One of my favorite sets of Jesus’ teachings is the Beatitudes. I’ve had the chance on several occasions to reflect upon them as I sat in the Chapel of the Beatitudes overlooking the Sea of Galilee, which is the traditional site where Jesus first shared them. As you know, each beatitude begins with the word “blessed,” which can also be translated “happy.” Consequently, many have referred to Jesus’ Beatitudes as the “Be Happy-tudes.” As corny as that may sound, I like it, particularly in a day when so many Christians find so much to be upset about.
There are eight beatitudes in total (with an interpretation of the last one). The number eight in the Bible is symbolic of new beginnings, so Jesus’ teachings represent a new way by which his disciples might bear witness to the Kingdom of Heaven in their everyday life. Even when things take a turn for the worse, believers can choose to respond in ways that will secure their joy.
Over the course of my ministry, I have taken inspiration from Jesus’ Beatitudes to come up with other ones that have enabled me to remain joyful even in the face of difficult circumstances – the first of which is “Blessed are the flexible, for they shall not be bent out of shape.” I don’t think Jesus would disagree with that viewpoint. After all, his harshest rebukes were directed toward those religious authorities who were rigid and judgmental in their dealings with the multitudes. I know that convictions are critical, but I also have seen the wisdom of holding our convictions loosely enough to be most effective in situations we could never have predicted, like a pandemic.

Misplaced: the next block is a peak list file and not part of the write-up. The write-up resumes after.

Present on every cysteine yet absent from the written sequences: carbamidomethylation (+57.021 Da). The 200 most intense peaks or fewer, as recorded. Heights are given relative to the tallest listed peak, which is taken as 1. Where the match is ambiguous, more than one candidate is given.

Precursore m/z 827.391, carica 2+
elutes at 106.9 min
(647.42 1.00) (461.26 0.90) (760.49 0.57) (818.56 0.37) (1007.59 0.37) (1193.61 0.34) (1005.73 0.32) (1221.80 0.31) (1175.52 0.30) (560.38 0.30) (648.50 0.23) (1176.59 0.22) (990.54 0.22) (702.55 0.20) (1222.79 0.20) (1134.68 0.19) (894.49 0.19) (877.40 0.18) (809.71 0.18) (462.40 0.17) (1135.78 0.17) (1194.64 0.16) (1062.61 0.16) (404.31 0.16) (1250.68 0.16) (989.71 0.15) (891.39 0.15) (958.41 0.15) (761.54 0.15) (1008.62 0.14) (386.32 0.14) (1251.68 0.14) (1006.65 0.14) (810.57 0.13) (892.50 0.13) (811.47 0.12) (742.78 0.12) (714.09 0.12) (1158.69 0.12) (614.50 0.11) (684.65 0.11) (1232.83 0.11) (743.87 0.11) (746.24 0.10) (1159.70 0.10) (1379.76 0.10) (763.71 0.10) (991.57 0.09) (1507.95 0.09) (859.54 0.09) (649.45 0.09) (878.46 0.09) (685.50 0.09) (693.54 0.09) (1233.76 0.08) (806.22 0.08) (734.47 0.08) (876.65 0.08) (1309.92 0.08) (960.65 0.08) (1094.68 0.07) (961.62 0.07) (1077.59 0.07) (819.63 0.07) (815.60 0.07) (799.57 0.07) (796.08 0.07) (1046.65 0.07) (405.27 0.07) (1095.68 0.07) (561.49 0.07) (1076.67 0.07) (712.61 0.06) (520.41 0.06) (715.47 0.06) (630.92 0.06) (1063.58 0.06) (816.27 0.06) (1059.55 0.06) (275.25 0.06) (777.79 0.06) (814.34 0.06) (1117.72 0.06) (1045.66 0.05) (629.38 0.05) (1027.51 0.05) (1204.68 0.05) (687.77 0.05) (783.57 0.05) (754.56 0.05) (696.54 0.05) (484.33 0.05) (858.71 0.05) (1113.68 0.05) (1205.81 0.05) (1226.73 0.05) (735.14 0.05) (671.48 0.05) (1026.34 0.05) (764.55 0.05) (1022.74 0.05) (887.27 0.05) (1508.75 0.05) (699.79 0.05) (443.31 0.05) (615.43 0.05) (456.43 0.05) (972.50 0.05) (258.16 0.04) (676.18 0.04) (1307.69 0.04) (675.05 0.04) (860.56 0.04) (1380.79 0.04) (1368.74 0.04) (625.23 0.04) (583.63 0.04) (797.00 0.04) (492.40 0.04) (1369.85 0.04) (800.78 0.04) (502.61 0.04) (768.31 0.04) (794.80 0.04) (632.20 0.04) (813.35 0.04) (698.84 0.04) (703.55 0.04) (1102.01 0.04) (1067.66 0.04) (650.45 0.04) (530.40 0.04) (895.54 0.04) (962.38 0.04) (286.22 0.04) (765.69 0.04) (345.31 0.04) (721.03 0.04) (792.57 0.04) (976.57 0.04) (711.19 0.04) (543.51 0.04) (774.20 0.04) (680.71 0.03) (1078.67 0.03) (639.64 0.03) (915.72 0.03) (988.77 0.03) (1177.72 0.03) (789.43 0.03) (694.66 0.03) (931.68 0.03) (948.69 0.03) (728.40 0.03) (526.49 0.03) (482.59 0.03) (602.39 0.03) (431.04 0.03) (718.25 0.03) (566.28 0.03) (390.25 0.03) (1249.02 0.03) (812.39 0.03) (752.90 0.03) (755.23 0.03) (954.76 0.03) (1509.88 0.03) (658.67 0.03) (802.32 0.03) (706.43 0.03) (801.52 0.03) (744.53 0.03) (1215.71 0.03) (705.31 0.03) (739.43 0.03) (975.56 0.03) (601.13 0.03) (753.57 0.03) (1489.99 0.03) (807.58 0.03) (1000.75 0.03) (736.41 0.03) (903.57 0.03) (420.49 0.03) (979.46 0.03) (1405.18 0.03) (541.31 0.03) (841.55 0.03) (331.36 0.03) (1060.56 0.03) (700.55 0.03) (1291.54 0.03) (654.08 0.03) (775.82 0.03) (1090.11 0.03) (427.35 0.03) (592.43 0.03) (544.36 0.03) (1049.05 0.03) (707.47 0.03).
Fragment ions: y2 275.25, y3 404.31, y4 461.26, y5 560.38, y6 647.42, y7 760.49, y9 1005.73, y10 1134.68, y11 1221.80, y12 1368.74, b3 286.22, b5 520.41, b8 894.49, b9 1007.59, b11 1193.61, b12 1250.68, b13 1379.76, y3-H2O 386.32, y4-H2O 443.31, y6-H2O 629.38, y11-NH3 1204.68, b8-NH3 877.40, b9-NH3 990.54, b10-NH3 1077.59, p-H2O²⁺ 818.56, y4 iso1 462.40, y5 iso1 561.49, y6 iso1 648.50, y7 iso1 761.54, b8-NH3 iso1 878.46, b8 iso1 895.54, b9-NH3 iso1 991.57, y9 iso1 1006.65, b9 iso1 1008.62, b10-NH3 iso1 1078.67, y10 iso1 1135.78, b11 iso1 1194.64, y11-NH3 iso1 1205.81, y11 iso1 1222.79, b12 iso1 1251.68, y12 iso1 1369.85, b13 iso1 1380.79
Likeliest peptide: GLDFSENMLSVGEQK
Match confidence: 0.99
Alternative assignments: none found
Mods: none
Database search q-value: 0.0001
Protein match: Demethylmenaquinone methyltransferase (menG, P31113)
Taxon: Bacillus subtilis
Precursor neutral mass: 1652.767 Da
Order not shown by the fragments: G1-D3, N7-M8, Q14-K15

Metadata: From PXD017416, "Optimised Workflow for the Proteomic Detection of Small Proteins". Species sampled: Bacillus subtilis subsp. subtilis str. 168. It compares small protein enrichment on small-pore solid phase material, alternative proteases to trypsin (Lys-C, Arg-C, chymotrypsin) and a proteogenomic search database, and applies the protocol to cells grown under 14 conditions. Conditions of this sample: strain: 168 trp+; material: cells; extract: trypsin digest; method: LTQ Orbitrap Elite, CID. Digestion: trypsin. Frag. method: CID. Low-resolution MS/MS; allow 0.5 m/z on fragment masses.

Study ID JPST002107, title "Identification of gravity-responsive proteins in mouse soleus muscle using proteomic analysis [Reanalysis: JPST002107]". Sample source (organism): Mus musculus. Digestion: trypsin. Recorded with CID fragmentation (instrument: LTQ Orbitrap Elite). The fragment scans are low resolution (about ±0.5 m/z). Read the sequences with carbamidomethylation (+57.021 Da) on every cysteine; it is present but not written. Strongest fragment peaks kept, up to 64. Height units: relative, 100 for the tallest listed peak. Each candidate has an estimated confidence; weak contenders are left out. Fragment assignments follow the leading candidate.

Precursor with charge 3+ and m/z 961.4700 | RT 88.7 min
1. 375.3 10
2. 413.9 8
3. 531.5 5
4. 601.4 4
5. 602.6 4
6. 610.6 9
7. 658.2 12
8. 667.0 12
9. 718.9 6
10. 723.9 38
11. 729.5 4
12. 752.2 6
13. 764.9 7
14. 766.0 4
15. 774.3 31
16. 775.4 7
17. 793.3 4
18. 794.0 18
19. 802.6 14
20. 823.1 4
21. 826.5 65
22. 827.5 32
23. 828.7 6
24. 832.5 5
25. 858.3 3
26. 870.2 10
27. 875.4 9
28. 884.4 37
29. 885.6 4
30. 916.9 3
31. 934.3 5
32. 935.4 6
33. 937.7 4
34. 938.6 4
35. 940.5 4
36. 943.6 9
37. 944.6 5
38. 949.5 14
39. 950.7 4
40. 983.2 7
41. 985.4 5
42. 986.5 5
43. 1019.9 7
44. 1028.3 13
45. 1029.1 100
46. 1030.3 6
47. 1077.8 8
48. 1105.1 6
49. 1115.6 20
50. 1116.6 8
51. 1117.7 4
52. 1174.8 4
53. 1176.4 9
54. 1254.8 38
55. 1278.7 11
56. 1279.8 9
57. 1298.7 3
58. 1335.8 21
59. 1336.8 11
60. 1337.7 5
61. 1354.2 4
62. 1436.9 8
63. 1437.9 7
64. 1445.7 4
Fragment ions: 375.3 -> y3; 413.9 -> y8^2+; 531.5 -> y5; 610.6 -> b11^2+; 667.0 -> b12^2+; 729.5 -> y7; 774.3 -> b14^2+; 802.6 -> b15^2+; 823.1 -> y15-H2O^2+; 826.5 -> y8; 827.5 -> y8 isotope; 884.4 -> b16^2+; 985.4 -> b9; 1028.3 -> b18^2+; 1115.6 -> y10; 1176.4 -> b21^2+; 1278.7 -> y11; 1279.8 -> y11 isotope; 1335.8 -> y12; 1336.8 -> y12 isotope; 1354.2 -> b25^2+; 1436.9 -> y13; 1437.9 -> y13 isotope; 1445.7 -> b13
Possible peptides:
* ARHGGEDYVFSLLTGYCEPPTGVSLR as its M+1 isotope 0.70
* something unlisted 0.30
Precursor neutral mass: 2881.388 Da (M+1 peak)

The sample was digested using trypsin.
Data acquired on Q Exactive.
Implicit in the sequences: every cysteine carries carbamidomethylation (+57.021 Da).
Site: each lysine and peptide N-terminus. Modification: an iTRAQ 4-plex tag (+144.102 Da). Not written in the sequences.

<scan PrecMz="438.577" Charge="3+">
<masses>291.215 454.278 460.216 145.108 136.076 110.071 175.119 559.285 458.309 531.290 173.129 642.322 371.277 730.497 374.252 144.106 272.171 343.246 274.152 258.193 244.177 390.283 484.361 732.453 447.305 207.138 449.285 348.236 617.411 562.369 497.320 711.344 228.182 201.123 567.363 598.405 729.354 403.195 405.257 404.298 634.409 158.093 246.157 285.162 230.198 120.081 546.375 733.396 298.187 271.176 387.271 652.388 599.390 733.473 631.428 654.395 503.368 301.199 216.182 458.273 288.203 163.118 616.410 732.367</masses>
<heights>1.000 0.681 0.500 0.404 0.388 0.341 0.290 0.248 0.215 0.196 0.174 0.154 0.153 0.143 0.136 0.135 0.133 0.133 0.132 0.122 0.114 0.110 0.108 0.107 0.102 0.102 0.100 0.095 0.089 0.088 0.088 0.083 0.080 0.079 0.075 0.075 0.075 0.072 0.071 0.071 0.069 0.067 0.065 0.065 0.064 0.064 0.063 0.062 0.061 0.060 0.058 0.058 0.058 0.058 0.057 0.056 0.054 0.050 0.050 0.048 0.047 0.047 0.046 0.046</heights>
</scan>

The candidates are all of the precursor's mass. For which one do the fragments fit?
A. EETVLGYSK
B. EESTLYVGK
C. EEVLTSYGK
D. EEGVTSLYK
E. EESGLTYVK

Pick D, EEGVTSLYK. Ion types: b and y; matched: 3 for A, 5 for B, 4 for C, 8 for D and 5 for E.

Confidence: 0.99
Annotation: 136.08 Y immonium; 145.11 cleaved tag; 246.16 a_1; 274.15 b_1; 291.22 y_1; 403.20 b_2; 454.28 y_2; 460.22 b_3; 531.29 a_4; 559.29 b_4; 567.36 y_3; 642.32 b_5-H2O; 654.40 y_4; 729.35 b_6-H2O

Speaking of which, I want to applaud you for the flexibility you have shown while our church has endeavored over the last almost twenty months to provide a safe setting for all worship activities. As you’ll remember, we started out on our wilderness journey with the three-legged stool of being responsible, incremental, and flexible in addressing the realities of COVID. We didn’t act rashly or rapidly. We instead took our time in putting protocols in place that would keep us from endangering one another, and we recognized back then that the future would be likely marked by taking one step back to take two-steps forward.
You really have done exceedingly well. There’s been only a minimum of murmuring and complaining. Now that the number of COVID cases, hospitalizations, and deaths in our community have declined significantly from their summer peaks, with the concurrence of our in-house medical experts and lay leadership, we have reverted yet again at MBBC to a “Mask Optional” policy for all in-person gatherings. If you wish to continue to wear a mask to ministry activities, please do so; if you do not, then the mask requirement no longer applies for you. This policy revision reflects the practice of the Mountain Brook Schools; and like the revised school policy, we will reverse ours if COVID outbreaks take place. Let’s hope that we don’t have to go back to “Masks Required,” but if cases in our community (or our church) occur in an alarming fashion, then you’ll understand our need to do so.
If this revision to our church policy feels like a roller-coaster ride to you, I couldn’t agree more. The best thing I can tell you is to put your hands in the air and enjoy the ride. At some point this ride will stop. But until it does, let’s make our flexibility a sign of our faith, and let’s also believe that with every twist and turn we encounter, God is ever in control. Surely that thought will make us both happy and blessed, come what may.
“For I tell you that unless your righteousness surpasses that of the Pharisees and teachers of the law, you will certainly not enter the Kingdom of Heaven” (Matthew 5:20).